I've been reviewing how some in our community are telling our stories. I've had occasion to view After Stonewall, a 1999 documentary about queer struggles from 1969 through the rest of that century, primarily in the U.S., but also in places like Australia and South Africa. What is reflected in film is demonstrated in life: civil rights, while necessary and worth fighting for, cannot and ought not be the sum total goal of any radical social justice work, because any sustainable form of justice can't exist inside a society which requires poverty, genocide, trafficking, and rape to continue unchallenged.

If you have the chance to see After Stonewall, note especially Barbara Smith's observation about the third Lesbian, Gay, and Bi March on Washington. When our celebrations are about finding routes into two of the most racist, patriarchal institutions on Earth: marriage and the military, surely the oppressors have won. Because if we determine victory, or freedom, by the measure of how thoroughly we can be welcomed into dominant society we missed our most important objectives, to dismantle dominant society.

I have been told by many people across many political spectrums that my refusal to support Equal Marriage Laws--meaning, specifically, that I won't work to pass them and I also won't work to oppose them--is anti-gay and homophobic. When someone shows me how marriage does anything liberatory for girls and women globally--liberatory, as in radically anti-patriarchal--I'll reconsider my stance on that issue.

What we see in After Stonewall, is an entirely uncritical examination of marriage, the military, and its smaller scale enterprise, the city police force. There's never any suggestion that these institutions are problematic beyond being exclusionary.

The fundamental problem with CRAP isn't that it is exclusionary to queer people. The problem is that it is genocidal, gynocidal, and ecocidal. The problem is that it will only accept any outside group in if the outside group agrees to not challenge the core values and practices of CRAP.

I reject as inhumane any social justice work that doesn't address the atrocities which inhere in racist heteropatriarchies, including the ones called the U.S., the UK, and Australia.

If you watch After Stonewall, notice how there's no analysis of what gay men wish for lesbian women to be other than not around or care-givers. The film is carefully structured to not get into how some lesbians fought to expose the white and male supremacy of dominant sexuality and its production; instead this part of our history is written off as being co-opted by the Right, which was never the case. What was the case was that the Conservatives and the Liberals, from Ronald Reagan to Bill Clinton, didn't want anything done to stop male access to women. Neither political group has ever sought to stop male access to women.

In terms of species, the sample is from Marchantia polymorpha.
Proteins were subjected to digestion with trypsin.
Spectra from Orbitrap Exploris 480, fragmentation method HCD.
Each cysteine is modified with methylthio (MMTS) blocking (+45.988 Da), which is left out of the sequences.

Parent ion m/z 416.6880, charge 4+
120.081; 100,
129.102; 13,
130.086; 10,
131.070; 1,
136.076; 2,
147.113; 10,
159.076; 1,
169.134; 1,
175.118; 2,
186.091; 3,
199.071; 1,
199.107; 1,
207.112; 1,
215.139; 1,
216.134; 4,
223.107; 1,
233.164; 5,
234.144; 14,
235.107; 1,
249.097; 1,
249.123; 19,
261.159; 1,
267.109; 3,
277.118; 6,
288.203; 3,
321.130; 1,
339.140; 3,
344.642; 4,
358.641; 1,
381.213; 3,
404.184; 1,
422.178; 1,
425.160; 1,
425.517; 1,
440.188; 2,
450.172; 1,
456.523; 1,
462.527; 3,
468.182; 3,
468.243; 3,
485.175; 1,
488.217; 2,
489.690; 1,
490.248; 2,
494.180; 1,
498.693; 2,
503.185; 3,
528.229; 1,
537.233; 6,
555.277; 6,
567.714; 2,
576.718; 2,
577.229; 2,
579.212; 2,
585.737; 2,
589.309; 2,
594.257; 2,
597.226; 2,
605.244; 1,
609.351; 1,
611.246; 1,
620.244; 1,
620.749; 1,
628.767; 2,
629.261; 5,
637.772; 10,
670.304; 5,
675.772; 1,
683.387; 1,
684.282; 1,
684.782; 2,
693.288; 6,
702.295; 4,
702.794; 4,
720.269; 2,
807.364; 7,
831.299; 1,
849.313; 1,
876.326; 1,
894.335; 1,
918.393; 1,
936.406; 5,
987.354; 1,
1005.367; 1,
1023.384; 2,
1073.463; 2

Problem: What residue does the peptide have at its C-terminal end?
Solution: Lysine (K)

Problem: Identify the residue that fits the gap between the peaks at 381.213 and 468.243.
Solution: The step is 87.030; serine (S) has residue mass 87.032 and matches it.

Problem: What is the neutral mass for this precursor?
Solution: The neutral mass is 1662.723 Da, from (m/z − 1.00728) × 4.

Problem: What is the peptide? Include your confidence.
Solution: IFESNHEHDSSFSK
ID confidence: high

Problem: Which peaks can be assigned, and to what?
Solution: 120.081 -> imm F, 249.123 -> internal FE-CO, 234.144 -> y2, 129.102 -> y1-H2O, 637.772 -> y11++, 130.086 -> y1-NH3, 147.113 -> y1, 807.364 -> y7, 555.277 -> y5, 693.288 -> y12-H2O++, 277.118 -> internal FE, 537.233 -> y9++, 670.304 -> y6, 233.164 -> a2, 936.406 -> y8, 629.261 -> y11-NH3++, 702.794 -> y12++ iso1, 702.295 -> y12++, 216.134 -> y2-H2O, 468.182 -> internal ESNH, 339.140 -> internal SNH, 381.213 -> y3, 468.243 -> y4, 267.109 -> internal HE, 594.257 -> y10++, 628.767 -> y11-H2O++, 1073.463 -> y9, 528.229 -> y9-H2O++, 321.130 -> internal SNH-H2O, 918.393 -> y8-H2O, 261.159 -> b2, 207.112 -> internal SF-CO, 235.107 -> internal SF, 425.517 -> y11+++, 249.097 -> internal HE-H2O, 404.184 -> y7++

As I consider issues that are present before me within queer community, one of them remains the entitlements men and males have to claim the following as "ours": women, including women's bodies, energy, and support. To object to an idea that males and men should have full and complete access to women, for nurture, for cooking, for cleaning, for manual labor, for getting water, for child-rearing, is to be perceived as many things, and among them "selfish" or "transphobic". So this leads me to ask my trans and intergender sibs, what is our position on men and males having unmitigated access to and the right to appropriate women, including women's bodies? In what ways do we critique a medical and psychiatric model that empowers grossly misogynist industries and institutions to reproduce women's body parts--fake ones--and pretend they are just the same as female-born women's bodies? I ask this about our support of doctors who are in the business of surgically constructed so-called female body parts onto and within female adults, male adults, intersex children or adults, or transsexual adults?

What is our political position on whites having access to and the right to appropriate Indigenous people, cultures, and land? In what ways do our efforts make Indigenous women on reservation land freer from rape by white men, for example? Or is that outside our sphere of concern?